12. If you bury it below the freeze line, you could probably make one even in -40/-50F as Earth’s temp is usually 50-70F. It might be worth a test run for just your starter potatoes.

  13. Holly

    How creative!! This is the only way these chest freezers will be used one day when the grid goes down! Haha! So you need air circulation badly? I never would have guessed that! It’s interesting that even insulated, being underground still keeps it cool? And the pipes don’t let moisture or warm air in?

    • Mendy

      I’m not sure what would happen without the air circulation. We don’t have trouble with moisture at all, but once the warm weather hits around April, the potatoes do start to sprout.

      • Mendy

        Clyde says it’s the moisture in the potatoes themselves that necessitate the circulation vents. Otherwise, they would be more likely to rot.

  14. Lynda

    very neat idea! would it work in places it gets to -40C?

    • Mendy

      I’m not sure what the temperature limits would be, but the idea is that it stores the vegetables at ground temperature, which is supposed to standardly be about 50 F (10 C) at about 4 feet year-round.

  15. nancy

    are the ends capped? I can’t really see in the picture but looks they are, I was wondering about rain / snow getting in. I also live in florida so don’t think this would work for me. We live just a few miles from the ocean. Maybe in the more central part of the state would work.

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  17. Hi Mendy,
    I’m not sure how I missed this post earlier, but all I can say is W.O.W.! This is awesome! I’ve heard about burying an old freezer, but I really appreciated your detailed instructions and I think the “vents” are a great idea. I’ve not heard that mentioned in such an application, but after reading the book Root Cellars, this makes total sense! I think I’m going to start looking for a new “old” freezer!

  18. Most root vegetables can be stored this way, It is amazing what can be done.
    Thank you for sharing.
    Lois

  19. Amy Boertien

    what about using this method in a place with high humidity? In MO we have some pretty nasty humid weather & it can go from spring to winter. We HAVE a basement but even when we run the dehumidifier all day..it’s still somewhat moist so we don’t use it for anything but canned foods.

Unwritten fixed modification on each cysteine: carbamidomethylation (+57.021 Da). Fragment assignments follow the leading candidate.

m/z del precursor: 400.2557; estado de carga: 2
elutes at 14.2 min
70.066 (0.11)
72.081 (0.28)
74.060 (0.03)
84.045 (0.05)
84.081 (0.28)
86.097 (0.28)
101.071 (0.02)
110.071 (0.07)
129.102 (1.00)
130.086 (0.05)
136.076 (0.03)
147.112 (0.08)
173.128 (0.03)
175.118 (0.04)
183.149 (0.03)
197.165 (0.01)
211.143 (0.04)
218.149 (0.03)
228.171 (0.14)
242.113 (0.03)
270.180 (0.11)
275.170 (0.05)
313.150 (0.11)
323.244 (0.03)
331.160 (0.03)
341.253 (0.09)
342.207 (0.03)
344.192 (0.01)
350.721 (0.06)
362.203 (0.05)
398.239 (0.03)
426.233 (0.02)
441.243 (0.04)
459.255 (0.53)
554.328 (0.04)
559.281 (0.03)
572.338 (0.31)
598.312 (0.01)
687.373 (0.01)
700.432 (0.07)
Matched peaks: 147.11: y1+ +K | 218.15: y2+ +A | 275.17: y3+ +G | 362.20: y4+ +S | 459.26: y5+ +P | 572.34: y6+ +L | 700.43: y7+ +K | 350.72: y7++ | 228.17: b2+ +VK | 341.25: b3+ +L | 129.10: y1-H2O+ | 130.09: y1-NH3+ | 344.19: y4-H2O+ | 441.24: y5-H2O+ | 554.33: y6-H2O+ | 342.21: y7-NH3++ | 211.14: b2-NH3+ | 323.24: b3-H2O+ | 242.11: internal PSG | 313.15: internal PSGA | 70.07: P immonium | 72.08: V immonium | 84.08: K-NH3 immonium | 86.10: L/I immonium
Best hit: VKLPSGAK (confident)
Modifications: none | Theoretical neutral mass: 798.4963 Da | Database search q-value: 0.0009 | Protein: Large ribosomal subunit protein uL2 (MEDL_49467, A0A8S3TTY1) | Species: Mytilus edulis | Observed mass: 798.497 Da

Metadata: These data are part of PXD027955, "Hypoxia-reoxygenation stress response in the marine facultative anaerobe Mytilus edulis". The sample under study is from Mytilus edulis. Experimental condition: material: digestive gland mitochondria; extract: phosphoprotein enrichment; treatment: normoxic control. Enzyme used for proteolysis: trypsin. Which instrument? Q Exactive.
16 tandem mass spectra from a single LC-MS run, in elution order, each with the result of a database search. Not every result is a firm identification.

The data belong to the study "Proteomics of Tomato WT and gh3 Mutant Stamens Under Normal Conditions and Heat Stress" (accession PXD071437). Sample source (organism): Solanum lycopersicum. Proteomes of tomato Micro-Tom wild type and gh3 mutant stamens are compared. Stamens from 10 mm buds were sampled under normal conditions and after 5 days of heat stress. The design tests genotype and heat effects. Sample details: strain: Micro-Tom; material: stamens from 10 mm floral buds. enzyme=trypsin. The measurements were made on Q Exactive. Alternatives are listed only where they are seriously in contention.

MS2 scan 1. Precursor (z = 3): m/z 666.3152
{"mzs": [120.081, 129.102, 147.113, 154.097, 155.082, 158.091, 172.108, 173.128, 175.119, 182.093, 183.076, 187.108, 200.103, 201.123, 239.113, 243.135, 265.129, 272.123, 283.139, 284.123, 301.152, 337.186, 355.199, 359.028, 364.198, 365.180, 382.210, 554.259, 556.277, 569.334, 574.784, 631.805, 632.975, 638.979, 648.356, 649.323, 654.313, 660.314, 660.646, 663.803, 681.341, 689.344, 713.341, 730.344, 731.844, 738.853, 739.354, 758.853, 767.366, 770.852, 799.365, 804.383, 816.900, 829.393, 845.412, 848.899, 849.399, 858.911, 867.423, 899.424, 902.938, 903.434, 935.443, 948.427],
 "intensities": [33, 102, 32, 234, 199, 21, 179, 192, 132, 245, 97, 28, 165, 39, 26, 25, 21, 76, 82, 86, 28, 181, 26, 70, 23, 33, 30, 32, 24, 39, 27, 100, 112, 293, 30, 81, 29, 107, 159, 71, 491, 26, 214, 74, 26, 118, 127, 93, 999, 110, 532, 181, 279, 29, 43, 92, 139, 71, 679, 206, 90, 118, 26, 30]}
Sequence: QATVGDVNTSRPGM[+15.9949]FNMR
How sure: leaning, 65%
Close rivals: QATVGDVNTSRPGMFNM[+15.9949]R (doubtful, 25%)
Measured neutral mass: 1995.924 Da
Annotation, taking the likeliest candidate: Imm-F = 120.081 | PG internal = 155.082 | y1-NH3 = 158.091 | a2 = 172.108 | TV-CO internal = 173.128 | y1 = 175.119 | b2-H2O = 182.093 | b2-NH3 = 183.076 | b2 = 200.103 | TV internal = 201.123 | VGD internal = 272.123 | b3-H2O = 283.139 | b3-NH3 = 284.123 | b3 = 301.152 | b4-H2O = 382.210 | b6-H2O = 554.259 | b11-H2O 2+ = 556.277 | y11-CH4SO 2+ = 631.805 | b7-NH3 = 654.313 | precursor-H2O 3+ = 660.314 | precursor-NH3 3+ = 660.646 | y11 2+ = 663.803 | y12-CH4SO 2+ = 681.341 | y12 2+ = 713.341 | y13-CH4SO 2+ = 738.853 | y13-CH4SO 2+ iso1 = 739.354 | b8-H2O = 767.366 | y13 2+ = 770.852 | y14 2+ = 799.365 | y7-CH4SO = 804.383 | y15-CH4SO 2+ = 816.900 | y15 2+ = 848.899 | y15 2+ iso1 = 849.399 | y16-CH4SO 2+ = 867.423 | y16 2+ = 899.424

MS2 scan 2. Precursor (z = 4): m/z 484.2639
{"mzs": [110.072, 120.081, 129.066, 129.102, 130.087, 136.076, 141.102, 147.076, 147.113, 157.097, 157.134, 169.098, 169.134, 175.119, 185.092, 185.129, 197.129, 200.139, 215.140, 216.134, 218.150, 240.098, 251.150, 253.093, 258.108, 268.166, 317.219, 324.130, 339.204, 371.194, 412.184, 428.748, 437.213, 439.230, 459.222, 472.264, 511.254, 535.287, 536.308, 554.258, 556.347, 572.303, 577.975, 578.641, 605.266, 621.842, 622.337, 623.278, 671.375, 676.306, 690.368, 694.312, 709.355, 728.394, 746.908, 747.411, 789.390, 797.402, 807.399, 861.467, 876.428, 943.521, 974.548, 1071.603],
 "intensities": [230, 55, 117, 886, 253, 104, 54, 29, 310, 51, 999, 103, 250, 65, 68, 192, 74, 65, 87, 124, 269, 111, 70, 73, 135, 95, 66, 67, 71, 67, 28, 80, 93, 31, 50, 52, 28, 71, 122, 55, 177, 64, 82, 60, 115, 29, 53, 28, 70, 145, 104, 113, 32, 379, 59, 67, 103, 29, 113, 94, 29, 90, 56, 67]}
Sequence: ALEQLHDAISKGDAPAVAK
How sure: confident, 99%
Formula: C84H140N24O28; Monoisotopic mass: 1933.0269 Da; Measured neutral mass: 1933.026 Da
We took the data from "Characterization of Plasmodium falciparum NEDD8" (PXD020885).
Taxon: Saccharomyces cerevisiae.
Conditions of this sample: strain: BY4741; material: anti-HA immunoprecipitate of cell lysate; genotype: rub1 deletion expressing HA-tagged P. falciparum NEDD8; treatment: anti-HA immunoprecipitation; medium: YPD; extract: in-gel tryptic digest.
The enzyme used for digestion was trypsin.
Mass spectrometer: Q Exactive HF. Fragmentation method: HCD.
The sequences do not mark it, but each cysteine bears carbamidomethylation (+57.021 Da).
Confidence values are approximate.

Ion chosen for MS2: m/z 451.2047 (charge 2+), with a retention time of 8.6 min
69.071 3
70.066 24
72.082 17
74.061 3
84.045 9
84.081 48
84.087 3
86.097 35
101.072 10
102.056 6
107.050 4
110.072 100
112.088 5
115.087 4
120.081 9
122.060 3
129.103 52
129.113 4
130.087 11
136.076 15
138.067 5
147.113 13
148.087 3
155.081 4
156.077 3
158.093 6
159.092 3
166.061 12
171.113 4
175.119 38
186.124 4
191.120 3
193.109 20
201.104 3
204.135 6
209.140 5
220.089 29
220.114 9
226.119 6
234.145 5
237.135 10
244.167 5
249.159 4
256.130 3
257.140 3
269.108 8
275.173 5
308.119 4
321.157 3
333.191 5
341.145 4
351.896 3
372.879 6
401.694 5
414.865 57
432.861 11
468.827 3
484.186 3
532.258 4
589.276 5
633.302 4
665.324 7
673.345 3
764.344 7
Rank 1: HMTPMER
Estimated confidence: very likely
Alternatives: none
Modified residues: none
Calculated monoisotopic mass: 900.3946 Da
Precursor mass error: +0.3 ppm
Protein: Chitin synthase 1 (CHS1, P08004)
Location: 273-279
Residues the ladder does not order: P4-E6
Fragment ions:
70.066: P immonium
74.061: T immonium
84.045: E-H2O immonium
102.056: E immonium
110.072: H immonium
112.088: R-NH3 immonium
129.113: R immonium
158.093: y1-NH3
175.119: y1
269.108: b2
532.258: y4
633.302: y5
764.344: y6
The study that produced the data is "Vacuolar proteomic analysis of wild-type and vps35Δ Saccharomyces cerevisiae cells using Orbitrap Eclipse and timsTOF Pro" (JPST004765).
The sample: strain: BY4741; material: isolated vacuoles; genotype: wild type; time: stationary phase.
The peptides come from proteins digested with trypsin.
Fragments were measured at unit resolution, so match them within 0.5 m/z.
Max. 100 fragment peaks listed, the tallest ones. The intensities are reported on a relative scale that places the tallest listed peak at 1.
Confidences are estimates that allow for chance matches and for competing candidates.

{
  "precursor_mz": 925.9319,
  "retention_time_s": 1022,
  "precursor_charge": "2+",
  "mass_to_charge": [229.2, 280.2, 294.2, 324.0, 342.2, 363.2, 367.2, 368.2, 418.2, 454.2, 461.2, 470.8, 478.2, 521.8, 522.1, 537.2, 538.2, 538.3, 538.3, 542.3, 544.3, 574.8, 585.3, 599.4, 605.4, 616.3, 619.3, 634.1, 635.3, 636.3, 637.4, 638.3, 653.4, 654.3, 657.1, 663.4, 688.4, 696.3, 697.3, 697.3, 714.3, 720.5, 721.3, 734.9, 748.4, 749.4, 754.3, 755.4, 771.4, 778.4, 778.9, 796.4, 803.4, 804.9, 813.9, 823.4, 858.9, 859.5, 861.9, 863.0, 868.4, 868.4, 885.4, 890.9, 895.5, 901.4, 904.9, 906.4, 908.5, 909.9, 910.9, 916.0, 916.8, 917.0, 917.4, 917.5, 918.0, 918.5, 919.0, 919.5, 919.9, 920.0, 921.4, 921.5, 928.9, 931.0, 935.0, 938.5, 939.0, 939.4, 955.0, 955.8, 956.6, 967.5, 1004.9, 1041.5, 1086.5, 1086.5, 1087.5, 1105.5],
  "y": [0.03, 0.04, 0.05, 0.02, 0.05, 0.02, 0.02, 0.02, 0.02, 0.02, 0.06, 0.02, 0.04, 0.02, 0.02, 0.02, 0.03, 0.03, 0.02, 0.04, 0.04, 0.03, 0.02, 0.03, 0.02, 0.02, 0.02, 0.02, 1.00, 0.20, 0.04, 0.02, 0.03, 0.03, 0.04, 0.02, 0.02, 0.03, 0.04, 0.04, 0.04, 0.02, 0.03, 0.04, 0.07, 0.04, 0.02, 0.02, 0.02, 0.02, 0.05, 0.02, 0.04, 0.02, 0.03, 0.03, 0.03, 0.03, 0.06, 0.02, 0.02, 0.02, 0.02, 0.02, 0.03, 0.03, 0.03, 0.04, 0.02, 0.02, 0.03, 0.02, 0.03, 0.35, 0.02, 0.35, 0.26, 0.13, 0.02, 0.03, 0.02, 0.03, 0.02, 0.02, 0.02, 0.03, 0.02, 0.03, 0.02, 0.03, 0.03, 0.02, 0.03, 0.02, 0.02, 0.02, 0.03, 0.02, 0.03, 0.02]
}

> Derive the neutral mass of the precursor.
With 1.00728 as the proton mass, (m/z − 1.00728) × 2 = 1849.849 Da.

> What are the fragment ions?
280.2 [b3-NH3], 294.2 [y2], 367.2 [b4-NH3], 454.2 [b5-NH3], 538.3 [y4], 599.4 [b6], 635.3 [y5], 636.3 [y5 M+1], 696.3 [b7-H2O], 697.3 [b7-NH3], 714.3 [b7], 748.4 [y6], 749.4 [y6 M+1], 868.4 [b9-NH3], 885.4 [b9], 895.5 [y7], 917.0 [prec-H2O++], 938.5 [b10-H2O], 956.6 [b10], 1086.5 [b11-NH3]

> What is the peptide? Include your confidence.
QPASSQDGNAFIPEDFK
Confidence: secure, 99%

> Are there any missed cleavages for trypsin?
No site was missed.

• Mendy

      According to the Idaho State Extension website (http://www.kimberly.uidaho.edu/potatoes/CIS1153.pdf), “The best place to store potatoes is in a ventilated, cool, dark and humid environment.” So it doesn’t sound like humidity should be a problem. We live in central Ohio, and I think our winters are a bit colder and less humid than Missouri’s. In my experience, temperature is the bigger issue for the freezer root cellar. We usually store our potatoes around the time of our first frost and can generally expect them to keep well until early spring. Once the days get warmer, they deteriorate pretty quickly (not inedible, but wrinkled and sprouty.)

  20. Ron

    I would like to know how long it is before the metal sides and top of the freezer begin to seriously rust to the point of the freezer needing to be replaced.

    • Mendy

      Good question… We’ve had ours 3 years with no issues yet. Clyde says that’s why he surrounded the freezer with gravel–to provide drainage. If or when we get to the point of rusting out and needing replacement, we’ll be sure to update. I’ve wondered about burying a plastic food-grade 50 gallon drum. It would be harder to empty, but I had the idea of saving up those mesh produce bags for the purpose. Then you could just grab a bag at a time. Someday we hope to have a basement with an awesome root cellar. Until then, we’ll get creative.

  21. Amanda

    In Florida we have alot of humidity and have to deal with Mold. The way I save my Potatoes,Onions,Garlic is to take a Pair of ladies Panty Hose new of corse and drop potatoe in tie a knot drop a pot. tie a knot till both legs are full. Use top part to sew over a Clothes Hanger and hang in a dark closet or room if have an extra. When you need Potatoes or what ever you did this way you just cut at knot to release. I have never had them go bad. I love the idea about the Freezer root cellar I’m just not sure will work in Florida. Have you had anyone try it and respond?

  22. U.Z. SMALL

    My father told me about a trench his father dug each year on the south side of the house. He would dig a hole large enough to hold several layers of apples, pears, or any other slick-skinned fruit.
    Dig a trench, say, two feet deep, put a layer of straw in the bottom. add a layer of apples, ect., cover with a layer of dirt, add another layer of straw, add
    more fruit, ect. until the trench is up to the freeze line. Dad said they had fresh fruit all winter long.
    Can’t recall him saying anything about potatoes, but would probably work.
    He said never wash potatoes, and they would last longer.

  23. Bill

    If you live in an area were the water table is close to the surface, and or having a very rainy season, you may need to add some extra weight when your freezer is empty; otherwise it may float out of the ground. During the winter Swimming pools need to have some water left in the pool to keep them from Floating like a boat.